Nearly all of the cash market remained in a downhill slide Monday as mild to cool weather dominated the overall outlook, and cold conditions returning in a couple of regions proved unable to generate enough heating load at their associated pricing points. The restoration of industrial demand from its normal weekend hiatus had essentially no bullish impact.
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Nobody is proclaiming winter as “over” yet, but the worst is past as far as many are concerned. The downhill slope for Northeast citygates grew even steeper Friday, and most other points joined them with more mundane losses. Several scattered points ran against the overall market grain by being flat to about a dime higher.
The downhill slope on which virtually all points were launched Wednesday got even steeper across the board Thursday, and promises to be even more slippery Friday following a dollar-plus swan dive by January natural gas futures. Heating load is diminishing dramatically as the harsh cold in which many markets began the week continues to become past tense.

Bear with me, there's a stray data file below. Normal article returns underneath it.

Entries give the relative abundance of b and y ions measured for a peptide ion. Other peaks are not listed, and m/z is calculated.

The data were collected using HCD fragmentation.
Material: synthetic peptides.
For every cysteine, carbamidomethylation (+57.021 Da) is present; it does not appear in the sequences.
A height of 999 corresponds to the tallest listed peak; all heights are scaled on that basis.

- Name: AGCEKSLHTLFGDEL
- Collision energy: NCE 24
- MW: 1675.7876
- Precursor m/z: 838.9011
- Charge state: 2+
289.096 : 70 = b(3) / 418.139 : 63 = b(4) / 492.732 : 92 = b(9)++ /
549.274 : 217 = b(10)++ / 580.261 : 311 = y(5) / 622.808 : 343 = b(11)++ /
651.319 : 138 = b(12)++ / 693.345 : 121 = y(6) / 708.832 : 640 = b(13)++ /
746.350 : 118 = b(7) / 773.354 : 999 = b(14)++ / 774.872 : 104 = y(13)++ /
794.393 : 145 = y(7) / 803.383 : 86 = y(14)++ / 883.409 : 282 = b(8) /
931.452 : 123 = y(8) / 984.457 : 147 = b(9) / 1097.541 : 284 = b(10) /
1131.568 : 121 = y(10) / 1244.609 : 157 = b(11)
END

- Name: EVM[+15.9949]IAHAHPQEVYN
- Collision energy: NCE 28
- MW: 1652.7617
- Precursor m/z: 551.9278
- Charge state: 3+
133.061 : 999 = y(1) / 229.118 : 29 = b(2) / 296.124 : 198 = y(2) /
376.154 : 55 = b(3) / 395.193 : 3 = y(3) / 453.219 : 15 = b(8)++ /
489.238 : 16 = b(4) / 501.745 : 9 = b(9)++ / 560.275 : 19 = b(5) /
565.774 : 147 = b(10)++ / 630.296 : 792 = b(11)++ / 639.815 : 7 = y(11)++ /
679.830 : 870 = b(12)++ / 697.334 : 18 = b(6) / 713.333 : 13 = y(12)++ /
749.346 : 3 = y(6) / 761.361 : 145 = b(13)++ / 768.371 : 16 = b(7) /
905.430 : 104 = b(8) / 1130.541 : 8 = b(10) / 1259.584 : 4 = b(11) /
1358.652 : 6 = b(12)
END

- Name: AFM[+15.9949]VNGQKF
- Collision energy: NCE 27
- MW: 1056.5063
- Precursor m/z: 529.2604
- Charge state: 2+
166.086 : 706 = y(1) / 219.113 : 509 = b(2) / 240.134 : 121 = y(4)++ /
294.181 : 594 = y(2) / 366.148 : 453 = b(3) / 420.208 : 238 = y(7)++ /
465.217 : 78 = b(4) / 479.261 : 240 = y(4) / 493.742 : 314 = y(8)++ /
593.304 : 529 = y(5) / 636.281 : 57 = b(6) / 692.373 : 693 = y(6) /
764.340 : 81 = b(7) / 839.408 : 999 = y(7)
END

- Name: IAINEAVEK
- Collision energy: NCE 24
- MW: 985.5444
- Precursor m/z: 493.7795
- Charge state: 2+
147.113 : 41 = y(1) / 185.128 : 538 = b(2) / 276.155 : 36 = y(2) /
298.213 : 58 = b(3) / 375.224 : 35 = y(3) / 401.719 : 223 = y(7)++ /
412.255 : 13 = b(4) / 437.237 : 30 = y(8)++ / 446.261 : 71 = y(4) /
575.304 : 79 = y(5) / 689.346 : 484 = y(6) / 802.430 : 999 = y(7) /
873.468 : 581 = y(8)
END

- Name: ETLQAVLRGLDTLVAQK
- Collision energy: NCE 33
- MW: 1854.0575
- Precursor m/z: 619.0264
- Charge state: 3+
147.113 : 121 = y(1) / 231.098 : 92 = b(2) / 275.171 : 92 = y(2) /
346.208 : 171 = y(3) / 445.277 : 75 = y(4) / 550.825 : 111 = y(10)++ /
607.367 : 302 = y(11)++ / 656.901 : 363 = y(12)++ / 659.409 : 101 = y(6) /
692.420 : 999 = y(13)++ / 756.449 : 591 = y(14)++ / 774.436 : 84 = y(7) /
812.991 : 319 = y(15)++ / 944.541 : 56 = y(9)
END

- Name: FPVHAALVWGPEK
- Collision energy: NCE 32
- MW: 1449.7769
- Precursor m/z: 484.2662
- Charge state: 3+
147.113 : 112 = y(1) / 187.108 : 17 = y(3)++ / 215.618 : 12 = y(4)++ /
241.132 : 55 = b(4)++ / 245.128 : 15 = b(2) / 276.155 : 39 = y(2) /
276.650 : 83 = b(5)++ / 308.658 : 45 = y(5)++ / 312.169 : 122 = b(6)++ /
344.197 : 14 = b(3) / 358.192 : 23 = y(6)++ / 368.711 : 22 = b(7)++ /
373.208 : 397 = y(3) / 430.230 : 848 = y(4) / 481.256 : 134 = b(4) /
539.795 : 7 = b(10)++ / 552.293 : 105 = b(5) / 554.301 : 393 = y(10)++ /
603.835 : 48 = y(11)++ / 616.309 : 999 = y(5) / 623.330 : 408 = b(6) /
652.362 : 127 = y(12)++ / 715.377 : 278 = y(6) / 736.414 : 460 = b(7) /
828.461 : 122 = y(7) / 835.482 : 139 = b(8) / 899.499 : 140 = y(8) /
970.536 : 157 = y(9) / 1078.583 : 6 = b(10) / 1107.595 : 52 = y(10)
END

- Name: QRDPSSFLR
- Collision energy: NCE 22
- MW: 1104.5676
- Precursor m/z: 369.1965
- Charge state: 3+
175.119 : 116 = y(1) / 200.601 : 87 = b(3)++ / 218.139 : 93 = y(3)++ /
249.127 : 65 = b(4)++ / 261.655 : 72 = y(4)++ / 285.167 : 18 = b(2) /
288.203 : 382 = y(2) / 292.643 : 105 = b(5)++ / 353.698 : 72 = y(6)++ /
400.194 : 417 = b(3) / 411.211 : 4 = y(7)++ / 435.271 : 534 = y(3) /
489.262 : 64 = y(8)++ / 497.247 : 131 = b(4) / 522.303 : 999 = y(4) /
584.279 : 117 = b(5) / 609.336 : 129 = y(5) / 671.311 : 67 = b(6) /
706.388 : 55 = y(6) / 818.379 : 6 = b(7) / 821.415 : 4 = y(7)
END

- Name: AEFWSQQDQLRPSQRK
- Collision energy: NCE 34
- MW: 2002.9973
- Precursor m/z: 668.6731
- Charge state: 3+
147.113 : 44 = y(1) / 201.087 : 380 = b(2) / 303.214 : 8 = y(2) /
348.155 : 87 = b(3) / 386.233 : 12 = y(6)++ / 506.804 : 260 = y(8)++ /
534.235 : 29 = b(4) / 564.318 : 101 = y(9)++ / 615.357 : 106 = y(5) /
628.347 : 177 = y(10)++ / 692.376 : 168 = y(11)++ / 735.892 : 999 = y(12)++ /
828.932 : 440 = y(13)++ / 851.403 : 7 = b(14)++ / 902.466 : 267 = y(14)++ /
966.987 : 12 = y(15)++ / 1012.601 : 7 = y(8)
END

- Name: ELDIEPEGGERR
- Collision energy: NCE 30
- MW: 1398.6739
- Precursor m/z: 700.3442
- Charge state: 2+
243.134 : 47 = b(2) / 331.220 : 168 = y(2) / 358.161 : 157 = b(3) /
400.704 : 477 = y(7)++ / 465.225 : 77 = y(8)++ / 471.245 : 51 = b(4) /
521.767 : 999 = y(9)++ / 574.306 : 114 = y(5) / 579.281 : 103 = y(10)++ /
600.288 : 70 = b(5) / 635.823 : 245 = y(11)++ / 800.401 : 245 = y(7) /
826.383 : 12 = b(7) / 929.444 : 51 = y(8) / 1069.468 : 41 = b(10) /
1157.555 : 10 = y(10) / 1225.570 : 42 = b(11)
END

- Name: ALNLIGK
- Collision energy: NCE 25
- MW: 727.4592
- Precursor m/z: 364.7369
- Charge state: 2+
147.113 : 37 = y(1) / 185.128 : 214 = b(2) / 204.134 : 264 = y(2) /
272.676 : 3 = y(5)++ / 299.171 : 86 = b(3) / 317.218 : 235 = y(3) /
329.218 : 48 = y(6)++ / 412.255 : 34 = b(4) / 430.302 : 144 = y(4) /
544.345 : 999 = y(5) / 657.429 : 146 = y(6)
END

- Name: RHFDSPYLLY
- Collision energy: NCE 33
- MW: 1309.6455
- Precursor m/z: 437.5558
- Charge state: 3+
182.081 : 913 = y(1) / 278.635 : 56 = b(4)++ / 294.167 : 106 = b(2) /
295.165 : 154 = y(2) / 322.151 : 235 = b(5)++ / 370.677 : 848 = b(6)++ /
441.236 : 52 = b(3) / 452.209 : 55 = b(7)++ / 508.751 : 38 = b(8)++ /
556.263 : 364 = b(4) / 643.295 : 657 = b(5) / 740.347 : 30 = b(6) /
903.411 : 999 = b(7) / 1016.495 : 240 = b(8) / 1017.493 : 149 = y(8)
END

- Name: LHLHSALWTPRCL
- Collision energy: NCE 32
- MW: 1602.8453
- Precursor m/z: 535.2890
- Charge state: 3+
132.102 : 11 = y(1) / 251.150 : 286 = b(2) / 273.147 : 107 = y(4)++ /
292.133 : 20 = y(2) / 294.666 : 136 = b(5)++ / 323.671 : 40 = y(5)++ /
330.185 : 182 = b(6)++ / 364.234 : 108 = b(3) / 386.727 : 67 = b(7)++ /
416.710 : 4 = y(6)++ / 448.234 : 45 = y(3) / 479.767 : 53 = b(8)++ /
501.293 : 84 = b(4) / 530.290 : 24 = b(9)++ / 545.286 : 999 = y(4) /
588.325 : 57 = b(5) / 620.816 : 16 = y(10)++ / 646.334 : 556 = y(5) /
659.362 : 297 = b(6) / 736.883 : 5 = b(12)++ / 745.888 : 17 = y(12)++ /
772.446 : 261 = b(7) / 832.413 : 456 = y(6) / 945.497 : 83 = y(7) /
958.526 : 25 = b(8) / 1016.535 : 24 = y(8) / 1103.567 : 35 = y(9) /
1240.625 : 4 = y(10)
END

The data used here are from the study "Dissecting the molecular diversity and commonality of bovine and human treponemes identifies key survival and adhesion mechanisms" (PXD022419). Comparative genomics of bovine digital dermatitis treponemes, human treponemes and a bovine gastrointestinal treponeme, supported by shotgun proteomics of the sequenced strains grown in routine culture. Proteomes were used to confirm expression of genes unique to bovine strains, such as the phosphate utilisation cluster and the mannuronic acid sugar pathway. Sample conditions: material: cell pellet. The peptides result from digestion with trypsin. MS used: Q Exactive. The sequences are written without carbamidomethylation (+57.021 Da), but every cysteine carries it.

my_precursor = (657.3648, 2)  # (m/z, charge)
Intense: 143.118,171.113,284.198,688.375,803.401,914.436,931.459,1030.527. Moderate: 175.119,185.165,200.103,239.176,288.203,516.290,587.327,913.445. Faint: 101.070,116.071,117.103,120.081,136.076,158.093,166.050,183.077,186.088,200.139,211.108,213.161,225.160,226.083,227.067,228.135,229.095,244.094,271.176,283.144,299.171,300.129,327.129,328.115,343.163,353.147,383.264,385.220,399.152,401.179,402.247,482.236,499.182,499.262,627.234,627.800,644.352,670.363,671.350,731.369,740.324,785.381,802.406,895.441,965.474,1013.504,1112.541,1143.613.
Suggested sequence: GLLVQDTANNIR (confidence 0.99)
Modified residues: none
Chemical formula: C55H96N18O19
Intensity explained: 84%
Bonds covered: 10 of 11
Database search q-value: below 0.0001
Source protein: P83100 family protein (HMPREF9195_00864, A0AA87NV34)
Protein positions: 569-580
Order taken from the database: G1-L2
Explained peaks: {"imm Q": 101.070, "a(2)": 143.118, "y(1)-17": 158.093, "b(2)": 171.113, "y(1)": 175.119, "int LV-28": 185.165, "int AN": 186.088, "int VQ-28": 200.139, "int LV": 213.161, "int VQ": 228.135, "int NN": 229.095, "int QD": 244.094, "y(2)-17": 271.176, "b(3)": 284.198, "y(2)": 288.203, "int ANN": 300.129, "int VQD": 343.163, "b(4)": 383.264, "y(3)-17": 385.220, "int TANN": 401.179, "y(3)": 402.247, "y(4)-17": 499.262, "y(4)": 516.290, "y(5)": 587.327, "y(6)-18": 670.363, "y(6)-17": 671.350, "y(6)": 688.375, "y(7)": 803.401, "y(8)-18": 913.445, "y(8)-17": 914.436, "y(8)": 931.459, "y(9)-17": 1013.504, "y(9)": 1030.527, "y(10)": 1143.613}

Responding to generally weak weather-related demand, healthy use of storage and the screen’s pre-New Year’s Eve drop of about a quarter, swing prices continued to decline Monday in the still-nascent new year. The common range of declines between about 20 cents and about 65 cents reflected larger drops than occurred last Thursday in most cases.
Continuing the downhill slide from where the now-expired July contract left off on Monday, the August natural gas futures contract sloughed off another 8.3 cents on Tuesday to close at $6.118.
The downhill slope for swing prices got a bit steeper Wednesday. Most points recorded losses between 10 and 20 cents, although a few in the San Juan/Rockies market saw smaller declines as high temperatures continued to hit the century mark in much of the interior West.
The downhill price path got steeper for nearly all points Wednesday except for a few in the West. Traders continued to dwell on the relative brevity of a heat wave this week in northern market areas and their expectations of another 100 Bcf-plus storage refill in Thursday morning’s report by the Energy Information Administration.
The downhill slope for late-April swing prices got even slipperier in many cases Tuesday. In a delayed response to the expiration-day plunge in May futures and cognizant of the dearth of weather-related load in virtually every market, month-ending prices fell between about a dime and more than half a dollar, with San Juan gas again joining the Rockies in taking the biggest hits.